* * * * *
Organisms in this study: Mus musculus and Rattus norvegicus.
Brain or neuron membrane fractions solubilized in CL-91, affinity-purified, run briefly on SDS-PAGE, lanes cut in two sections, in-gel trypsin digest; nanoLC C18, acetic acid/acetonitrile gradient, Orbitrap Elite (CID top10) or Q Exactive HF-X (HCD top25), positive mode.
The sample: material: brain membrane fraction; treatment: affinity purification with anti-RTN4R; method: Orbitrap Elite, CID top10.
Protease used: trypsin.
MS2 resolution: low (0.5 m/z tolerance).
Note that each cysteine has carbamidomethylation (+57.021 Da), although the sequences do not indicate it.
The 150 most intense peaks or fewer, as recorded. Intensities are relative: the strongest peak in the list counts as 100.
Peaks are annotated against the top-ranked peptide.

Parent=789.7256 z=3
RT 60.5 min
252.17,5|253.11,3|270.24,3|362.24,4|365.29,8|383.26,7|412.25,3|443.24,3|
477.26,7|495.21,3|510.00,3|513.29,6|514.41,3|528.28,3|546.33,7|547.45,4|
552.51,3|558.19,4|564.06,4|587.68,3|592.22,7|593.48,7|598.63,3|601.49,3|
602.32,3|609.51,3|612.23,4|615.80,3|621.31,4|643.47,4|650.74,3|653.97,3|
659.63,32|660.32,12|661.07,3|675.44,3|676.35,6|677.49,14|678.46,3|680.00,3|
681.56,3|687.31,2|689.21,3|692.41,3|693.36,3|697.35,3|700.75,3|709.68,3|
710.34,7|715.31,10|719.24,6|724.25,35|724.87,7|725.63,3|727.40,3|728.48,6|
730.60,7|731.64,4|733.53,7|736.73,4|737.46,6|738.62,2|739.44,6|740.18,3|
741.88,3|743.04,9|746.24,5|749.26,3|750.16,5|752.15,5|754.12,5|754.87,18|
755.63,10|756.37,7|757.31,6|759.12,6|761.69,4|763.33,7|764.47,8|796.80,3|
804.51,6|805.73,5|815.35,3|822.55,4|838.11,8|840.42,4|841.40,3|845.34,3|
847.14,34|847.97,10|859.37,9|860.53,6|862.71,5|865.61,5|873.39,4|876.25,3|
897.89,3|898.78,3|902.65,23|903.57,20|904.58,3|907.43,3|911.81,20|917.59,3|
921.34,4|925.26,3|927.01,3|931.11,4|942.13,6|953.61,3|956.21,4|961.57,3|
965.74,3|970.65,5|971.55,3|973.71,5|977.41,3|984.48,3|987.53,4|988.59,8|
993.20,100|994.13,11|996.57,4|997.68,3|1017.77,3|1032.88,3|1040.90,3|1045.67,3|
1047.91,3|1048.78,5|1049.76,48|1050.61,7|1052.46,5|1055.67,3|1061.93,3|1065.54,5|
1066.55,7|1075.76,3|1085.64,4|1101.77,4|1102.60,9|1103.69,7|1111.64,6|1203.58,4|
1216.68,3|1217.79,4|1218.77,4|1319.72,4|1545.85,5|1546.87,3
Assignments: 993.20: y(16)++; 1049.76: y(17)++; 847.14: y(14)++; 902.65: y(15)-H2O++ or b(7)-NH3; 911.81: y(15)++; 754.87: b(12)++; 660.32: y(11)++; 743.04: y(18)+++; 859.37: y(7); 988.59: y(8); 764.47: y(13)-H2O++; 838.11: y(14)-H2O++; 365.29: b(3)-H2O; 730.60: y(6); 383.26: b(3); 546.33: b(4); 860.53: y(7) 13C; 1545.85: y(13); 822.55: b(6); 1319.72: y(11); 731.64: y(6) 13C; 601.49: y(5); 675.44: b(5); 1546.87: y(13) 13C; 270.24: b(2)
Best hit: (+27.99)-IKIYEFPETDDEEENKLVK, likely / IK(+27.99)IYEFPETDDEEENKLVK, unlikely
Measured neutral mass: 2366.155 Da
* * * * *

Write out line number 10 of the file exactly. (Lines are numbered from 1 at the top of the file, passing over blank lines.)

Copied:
RT 60.5 min